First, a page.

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Biol Psychiatry. 2011 Mar 15;69(6):583-91. doi: 10.1016/j.biopsych.2010.09.048. Epub 2010 Dec 7.

Hyperactive error responses and altered connectivity in ventromedial and frontoinsular cortices in obsessive-compulsive disorder.

Author information

1
Department of Psychiatry, University of Michigan, Ann Arbor, Michigan 48109, USA. emistern@med.umich.edu

Abstract

BACKGROUND:

Patients with obsessive-compulsive disorder (OCD) show abnormal functioning in ventral frontal brain regions involved in emotional/motivational processes, including anterior insula/frontal operculum (aI/fO) and ventromedial frontal cortex (VMPFC). While OCD has been associated with an increased neural response to errors, the influence of motivational factors on this effect remains poorly understood.

METHODS:

To investigate the contribution of motivational factors to error processing in OCD and to examine functional connectivity between regions involved in the error response, functional magnetic resonance imaging data were measured in 39 OCD patients (20 unmedicated, 19 medicated) and 38 control subjects (20 unmedicated, 18 medicated) during an error-eliciting interference task where motivational context was varied using monetary incentives (null, loss, and gain).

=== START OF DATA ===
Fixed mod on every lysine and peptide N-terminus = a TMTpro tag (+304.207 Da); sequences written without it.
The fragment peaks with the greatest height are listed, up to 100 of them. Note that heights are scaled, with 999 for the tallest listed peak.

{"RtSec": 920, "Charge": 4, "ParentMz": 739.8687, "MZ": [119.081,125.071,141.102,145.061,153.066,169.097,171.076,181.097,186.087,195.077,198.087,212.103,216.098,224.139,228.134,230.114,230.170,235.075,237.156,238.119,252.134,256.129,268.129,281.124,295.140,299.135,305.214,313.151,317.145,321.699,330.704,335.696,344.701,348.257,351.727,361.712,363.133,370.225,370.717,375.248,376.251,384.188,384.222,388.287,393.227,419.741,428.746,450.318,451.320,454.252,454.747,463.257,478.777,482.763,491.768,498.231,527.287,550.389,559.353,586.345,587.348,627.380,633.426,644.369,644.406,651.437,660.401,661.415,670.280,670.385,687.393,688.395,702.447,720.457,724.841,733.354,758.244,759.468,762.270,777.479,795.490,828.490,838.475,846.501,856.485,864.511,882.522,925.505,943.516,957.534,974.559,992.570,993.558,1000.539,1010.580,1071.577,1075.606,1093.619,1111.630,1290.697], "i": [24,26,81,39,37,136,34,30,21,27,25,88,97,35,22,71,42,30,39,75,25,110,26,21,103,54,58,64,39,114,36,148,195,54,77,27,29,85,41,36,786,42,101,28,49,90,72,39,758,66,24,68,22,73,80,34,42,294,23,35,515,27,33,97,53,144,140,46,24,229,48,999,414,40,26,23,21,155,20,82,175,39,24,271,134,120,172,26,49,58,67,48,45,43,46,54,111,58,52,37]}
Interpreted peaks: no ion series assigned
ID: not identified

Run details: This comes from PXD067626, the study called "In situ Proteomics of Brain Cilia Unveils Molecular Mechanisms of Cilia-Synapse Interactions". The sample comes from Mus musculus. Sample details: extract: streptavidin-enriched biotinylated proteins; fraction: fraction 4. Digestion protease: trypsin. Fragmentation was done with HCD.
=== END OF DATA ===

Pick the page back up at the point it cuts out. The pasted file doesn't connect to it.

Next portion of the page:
RESULTS:

Across all errors, OCD patients showed reduced deactivation of VMPFC and greater activation in left aI/FO compared with control subjects. For errors specifically resulting in a loss, patients further hyperactivated VMPFC, as well as right aI/FO. Independent of activity associated with task events, OCD patients showed greater functional connectivity between VMPFC and regions of bilateral aI/FO and right thalamus.

CONCLUSIONS:

Obsessive-compulsive disorder patients show greater activation in neural regions associated with emotion and valuation when making errors, which could be related to altered intrinsic functional connectivity between brain networks. These results highlight the importance of emotional/motivational responses to mistakes in OCD and point to the need for further study of network interactions in the disorder.

PMID:
21144497
PMCID:
PMC3059508
DOI:
10.1016/j.biopsych.2010.09.048
[Indexed for MEDLINE]
Free PMC Article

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